Knowledge gap over self-driving vehicles causing problems, J.D. Power
by CM Staff
There is an opportunity to develop more effective training methods to help consumers learn about AV technology.
TORONTO — A new study from J.D. Power says consumer readiness for fully automated, self-driving vehicles in Canada is low.
J.D. Power conducted the study in conjunction with Partners for Automated Vehicle Education and MIT’s AVT Consortium.
Transport Canada funded the study through the Enhanced Road Safety Transfer Payment Program grant awarded to PAVE Canada.
According to the study, 67 per cent of Canadian consumers possess inaccurate knowledge of full automated, self-driving vehicles, but the study recognizes that this is not unique to Canadians.
More than 59 per cent of respondents to this study classified driver-assist technologies as being fully automated.
Technology failures and cyber security top the list of AV concerns as 48 per cent of consumers cite the possibility of AVs being hacked as a disadvantage. This concern is cited equally across generations. There is a desire for greater knowledge, as 77 per cent of consumers say they need more information on what the industry is doing to prevent hacking.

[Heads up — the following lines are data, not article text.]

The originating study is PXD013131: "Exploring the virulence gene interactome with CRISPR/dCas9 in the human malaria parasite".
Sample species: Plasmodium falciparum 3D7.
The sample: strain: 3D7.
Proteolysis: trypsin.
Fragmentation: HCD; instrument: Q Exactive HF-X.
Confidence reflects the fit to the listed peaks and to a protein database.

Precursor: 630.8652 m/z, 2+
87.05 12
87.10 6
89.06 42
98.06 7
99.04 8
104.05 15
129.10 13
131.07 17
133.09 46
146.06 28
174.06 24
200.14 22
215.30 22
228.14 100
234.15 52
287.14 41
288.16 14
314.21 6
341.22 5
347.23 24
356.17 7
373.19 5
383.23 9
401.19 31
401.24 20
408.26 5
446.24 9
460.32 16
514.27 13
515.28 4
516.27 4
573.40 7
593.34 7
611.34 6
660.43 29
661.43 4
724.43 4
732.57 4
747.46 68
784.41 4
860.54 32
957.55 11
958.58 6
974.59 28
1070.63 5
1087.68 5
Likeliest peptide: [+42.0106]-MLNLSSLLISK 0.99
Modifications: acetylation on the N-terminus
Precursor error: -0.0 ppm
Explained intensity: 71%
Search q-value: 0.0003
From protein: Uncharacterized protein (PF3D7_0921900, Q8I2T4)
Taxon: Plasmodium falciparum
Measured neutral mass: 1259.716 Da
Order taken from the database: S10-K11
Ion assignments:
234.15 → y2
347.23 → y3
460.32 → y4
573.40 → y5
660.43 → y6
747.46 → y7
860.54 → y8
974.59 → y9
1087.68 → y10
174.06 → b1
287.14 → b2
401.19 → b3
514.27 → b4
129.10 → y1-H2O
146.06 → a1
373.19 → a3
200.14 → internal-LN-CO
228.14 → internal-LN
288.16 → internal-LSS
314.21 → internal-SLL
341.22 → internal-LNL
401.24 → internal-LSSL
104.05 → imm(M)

“Successful adoption of AV technologies may be best facilitated when consumers are adequately educated and have a sound understanding of the technologies’ capabilities,” said Lisa Boor, senior manager of auto benchmarking and mobility development at J.D. Power in a statement.
“Consumers are receptive to learning about technology but managing misconceptions regarding the benefits AVs offer is imperative. Industry stakeholders must work together to ensure consistent consumer-facing terminology is used and that there is continuity in AV education across learning and information sources.”
Purveyors of this study designed it to assess what sources of information consumers have used to learn about the advanced driver assistance systems on their current vehicles and sources they prefer to use to learn about automated vehicles in the future.
32 per cent of consumers reported they preferred using the owner’s manual. Another 30 per cent used explanations from the dealership. 25 per cent used knowledge from family and friends as their resource.
Where fully automated, self-driving vehicles are concerned, 50 per cent of consumers prefer online searches for their information, another 50 per cent prefer vehicle manufacturer or developer websites, 36 per cent prefer online videos, and 34 per cent prefer industry and academic experts.
The underlying message J.D. Power and other contributors have found in this study is that there is an opportunity to develop more effective training methods to help consumers learn about AV technology.